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DOE Reports Growth for Wind Power, Advanced Vehicles, and Fuel Cells

chevy_volt.jpgThe Department of Energy (DOE) released on July 12 three 2010 market reports that illustrate growth and deployment in wind power, advanced vehicles, and fuel cell technologies. Taken together, the reports highlight improving U.S. global competitiveness in the clean energy economy while creating “cleantech” jobs.

The 2010 Wind Technologies Market Report, produced by DOE's Lawrence Berkeley National Laboratory (LBNL), analyzes trends in wind power capacity, manufacturing, performance, and costs. Wind energy installations comprised 25% of new U.S. electricity capacity additions in 2010, representing $11 billion in new investments, LBNL's report said. The newest wind installations created enough new capacity to power roughly 1.3 million homes. The report also notes that U.S. manufacturing of wind turbine components continues to increase, with domestically produced goods used in U.S. wind power projects reaching approximately 68% in 2009-2010, up from 52% in 2005-2006.

The 2010 Fuel Cell Technologies Market Report, produced by the Breakthrough Technologies Institute, provides an overview of trends in the fuel cell industry, including product shipments, market development, and corporate performance. The report indicates continued growth in commercial deployments, especially material handling equipment, combined heat and power, and back-up and auxiliary power unit applications. Commercial sales continue to grow as the number of fuel cell units shipped from North America quadrupled between 2008 and 2010.
Earlier this year, DOE and its Oak Ridge National Laboratory (ORNL) released the 2010 Vehicle Technologies Market Report, which documents trends in fuel efficiency, component suppliers, and the overall market for alternative fuel vehicles. The report finds that in the past five years, car manufacturers have produced cars that are more energy efficient, incorporated innovative lightweight materials, built cleaner-burning engines, and deployed new hybrid electric systems that reduce fossil fuels use. The report also predicts that the number of hybrid electric vehicles (HEVs) and plug-in HEVs will rise significantly with increases in production, particularly in battery manufacturing.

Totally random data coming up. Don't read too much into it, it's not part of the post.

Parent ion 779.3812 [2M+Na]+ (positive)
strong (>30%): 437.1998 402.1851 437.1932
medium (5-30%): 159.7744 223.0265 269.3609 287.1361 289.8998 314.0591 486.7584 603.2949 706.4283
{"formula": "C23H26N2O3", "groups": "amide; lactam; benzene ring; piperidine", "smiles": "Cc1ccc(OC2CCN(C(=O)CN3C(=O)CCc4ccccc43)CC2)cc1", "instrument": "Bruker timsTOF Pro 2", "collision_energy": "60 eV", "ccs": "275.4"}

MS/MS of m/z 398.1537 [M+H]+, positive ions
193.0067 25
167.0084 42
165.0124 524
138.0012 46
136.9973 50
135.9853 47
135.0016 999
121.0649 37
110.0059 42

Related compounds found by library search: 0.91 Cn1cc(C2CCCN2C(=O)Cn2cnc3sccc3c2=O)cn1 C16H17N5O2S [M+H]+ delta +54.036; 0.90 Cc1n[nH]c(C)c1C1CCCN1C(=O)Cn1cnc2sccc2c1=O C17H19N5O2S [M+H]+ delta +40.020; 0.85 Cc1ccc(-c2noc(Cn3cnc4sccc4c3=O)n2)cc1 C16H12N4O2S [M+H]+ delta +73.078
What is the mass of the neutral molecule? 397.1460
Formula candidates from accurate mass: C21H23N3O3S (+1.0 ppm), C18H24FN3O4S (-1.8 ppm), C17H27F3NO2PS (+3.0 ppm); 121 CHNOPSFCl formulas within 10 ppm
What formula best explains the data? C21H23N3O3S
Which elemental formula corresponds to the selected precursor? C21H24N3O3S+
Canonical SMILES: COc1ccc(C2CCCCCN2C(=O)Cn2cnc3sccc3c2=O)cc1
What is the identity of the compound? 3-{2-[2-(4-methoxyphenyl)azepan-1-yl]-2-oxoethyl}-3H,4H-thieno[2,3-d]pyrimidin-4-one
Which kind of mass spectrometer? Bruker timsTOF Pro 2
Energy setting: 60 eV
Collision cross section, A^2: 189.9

SustainAbility Newsletter Archive Article (random)

Update your Light bulbs

CFLThis one is a no-brainer: Swap your old incandescent bulbs for compact fluorescents (CFLs). Each bulb may cost a little more (between $2 and $7), but a compact fluorescent will pay for itself in mere months and prevent 450 pounds of power-plant emissions over the bulb's lifetime.

If every U.S. household replaced just one incandescent bulb with a compact fluorescent light bulb, the amount of energy saved could light 2.5 million homes for a year.

To help choose the bulb with the right light output for your purposes, visit the chart on EnergyStar . If you need further convincing, Popular Mechanics has recently done a lab test comparing CFLs and incandescents. You'll be surprised at the findings.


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References and Sources used in this issue of SustainAbility Newsletter Include:

Audubon Lifestyles
www.audubonlifestyles.com

The International Sustainability Council
www.thesustainabilitycouncil.org

MSNBC
www.msnbc.com

Green Cities
www.greencities.com

The Daily Green
www.thedailygreen.com

LandDesign
www.landdesign.com

Sustainability Campaign
sustainabilitycampaign.blogspot.com

Energy Star
www.energystar.gov

Green Hotels List
www.independenttraveler.com

 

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